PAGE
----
First I measured out 4.5 inches for the length of the base.

2That was easy, until I cut it. Turns out, the bottom had a chunk taken out of it. So I cut a second piece at 4.5 inches. This one had a knot in it. Third time is the charm, at least in this case. I had videoed the making of this, but the quality turned out so bad, I don’t have an initial picture.

After that initial piece, it was time for the “top” piece. I measured and measured until I finally came up with the height of 1.75 inches. That would make the whole thing, 3.2 inches tall. After thinking about that, it seemed a bit too tall for its size. I also then realized that my initial idea, to have that second piece stand vertically, wouldn’t work because I would be cutting a slot in it to mount the aluminum paddle. More measuring and more measuring came up with cutting a piece 3.5 inches long to lay sideways. Well, there now the thing was going to be over 4 inches tall. That’s outrageous.

The next evolution was to cut that 3.5 inch piece of 2×4 down so it wasn’t so tall. 2.9 inches turned out to be the magic number for me. It allowed me to slot it for the aluminum piece. I set the blade depth just deeper than the one inch for the aluminum, then cut the slot in the side of the 2×4.

3I set it on another piece of 2×4 to provide a safe barrier when I ran that piece through. Thankfully that worked wonderfully for me.
As it turned out, I didn’t get it deep enough, but was afraid to take off more so I ended up slotting the base for the aluminum as well. That all turned out like this:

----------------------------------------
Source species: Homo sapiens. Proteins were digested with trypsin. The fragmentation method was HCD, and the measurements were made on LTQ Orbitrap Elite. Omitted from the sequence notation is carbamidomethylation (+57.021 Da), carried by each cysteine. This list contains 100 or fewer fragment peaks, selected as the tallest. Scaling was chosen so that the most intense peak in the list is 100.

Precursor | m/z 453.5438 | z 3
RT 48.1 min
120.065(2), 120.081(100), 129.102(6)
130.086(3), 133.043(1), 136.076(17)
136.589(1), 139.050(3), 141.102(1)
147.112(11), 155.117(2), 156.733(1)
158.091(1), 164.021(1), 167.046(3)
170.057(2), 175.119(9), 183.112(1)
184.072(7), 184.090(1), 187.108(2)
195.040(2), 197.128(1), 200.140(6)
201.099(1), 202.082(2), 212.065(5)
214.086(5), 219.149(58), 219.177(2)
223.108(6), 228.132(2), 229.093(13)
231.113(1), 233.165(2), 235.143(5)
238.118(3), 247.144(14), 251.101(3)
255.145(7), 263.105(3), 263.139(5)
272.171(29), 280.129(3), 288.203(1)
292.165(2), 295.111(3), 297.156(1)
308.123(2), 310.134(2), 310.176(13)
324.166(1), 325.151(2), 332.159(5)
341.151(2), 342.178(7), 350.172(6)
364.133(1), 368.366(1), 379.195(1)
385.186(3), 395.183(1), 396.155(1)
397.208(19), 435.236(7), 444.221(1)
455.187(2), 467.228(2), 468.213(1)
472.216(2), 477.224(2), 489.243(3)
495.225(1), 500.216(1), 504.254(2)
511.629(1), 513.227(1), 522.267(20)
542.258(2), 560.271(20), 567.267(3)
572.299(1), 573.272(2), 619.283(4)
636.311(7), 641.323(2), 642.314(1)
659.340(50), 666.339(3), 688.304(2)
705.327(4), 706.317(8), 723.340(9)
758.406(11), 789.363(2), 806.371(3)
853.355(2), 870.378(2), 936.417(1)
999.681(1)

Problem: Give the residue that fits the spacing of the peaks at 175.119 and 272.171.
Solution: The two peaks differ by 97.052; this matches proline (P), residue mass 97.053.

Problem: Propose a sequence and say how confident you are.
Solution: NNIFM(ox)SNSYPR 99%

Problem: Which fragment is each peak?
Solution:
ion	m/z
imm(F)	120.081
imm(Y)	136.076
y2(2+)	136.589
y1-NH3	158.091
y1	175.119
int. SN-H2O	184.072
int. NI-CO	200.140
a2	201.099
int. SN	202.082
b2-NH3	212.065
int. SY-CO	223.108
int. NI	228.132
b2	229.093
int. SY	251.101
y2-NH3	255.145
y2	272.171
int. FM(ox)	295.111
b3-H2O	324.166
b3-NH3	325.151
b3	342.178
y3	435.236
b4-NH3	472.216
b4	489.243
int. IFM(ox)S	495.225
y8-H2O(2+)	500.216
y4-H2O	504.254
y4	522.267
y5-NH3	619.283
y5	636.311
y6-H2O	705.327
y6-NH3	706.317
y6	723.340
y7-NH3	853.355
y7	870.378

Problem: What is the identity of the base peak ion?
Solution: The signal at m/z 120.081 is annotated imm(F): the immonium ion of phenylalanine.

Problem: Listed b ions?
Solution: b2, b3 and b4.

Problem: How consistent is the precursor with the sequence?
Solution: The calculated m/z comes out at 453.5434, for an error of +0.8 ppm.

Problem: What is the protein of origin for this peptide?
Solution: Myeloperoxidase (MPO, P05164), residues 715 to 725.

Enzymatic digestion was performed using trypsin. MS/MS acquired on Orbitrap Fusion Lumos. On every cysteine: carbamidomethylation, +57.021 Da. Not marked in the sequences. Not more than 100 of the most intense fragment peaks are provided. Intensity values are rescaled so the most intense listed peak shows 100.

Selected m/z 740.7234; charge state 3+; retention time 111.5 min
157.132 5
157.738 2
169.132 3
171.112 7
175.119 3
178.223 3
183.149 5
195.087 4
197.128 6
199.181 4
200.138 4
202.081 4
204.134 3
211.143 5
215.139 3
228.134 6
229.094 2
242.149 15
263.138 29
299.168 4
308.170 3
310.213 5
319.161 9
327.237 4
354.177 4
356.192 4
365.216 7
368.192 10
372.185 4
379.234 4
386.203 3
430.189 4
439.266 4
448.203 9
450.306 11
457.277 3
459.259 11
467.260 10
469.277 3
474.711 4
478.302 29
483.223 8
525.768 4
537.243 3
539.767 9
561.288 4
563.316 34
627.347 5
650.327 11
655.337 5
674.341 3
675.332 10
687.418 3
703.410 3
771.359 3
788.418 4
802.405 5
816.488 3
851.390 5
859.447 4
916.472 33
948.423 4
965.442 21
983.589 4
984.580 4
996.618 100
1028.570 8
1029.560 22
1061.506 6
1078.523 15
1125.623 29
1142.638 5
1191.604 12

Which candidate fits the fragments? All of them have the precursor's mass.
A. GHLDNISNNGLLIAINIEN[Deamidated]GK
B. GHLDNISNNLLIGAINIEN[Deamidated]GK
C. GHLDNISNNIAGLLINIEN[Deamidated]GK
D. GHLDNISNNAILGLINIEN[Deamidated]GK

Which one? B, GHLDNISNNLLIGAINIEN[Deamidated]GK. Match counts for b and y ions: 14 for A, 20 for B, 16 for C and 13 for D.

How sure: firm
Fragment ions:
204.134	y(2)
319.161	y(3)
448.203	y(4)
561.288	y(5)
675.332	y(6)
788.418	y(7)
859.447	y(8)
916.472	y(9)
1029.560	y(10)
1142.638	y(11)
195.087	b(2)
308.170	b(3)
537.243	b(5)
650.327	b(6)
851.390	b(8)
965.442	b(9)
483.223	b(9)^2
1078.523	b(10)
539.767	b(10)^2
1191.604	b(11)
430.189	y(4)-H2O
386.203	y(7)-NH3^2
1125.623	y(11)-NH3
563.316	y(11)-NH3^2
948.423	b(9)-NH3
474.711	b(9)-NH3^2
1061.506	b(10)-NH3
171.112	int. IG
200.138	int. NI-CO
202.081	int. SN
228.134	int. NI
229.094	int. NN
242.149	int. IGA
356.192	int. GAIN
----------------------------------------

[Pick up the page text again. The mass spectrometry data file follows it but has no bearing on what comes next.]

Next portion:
4Next was to attach the back to the base. That was done by gluing then screwing the pieces together. After the glue dried, I took out the screws. With those together, it was time to work on the wiring. I cut up an RCA splitter to make each side of the paddle. I split the shield from each wire, one red, one white. I extended those center conductor with the same color. I then tied the shields to a black wire for each lead.

5There is shrink tube between each connection and then over that shrink tube. The two black wires, the shields will be connected together for one lead.

6I now have all the wiring necessary. I’ll use the black wire to attach to the paddle itself, and then have a special treat to get the red and white wire in place. But first, there is some prep work to be done. Here I drill a couple of holes for the posts that will be placed.

7Looking closely, you might see the hole in the paddle as well. All should be in perfect, or near perfect alignment. The distance from the end was pretty arbitrary, but ended up being 1 inch from the end of the base, and 2 inches from the end of the paddle. I open the holes for the posts to just undersized for the screws I intend to use, so I can screw them in. They turned out to be 1.5 inch long #8 machine screws. That’s a #6 threaded rod for the pointer thing. (No I don’t know what these parts are supposed be called.)

8Yes, the threaded rod is too long. But I’ll fix that later. Here I put the hole in the tail to accept the ground wire.

9That’s a #6 screw, far too long, but I used it anyway. Next up, I’ll open up the post holes on the bottom to accept a nut. I made a number of small drill depths to get that nut up far enough to engage the screw from the top. I didn’t want a bunch of the screw poking through, so I carefully advanced the drill until it was the right depth. I also took this opportunity to use my Dremel to cut a creative path for my wiring on the bottom.

10The straight cuts were made with the table saw. The fancy M shape was made with the Dremel. You can see the ends of the red and white wire are already stripped and soldered. I have the red and white wires just long enough to stick in the bottom of the holes on the nut side. I’ll simply pinch the wires with the nut when I tighten everything down.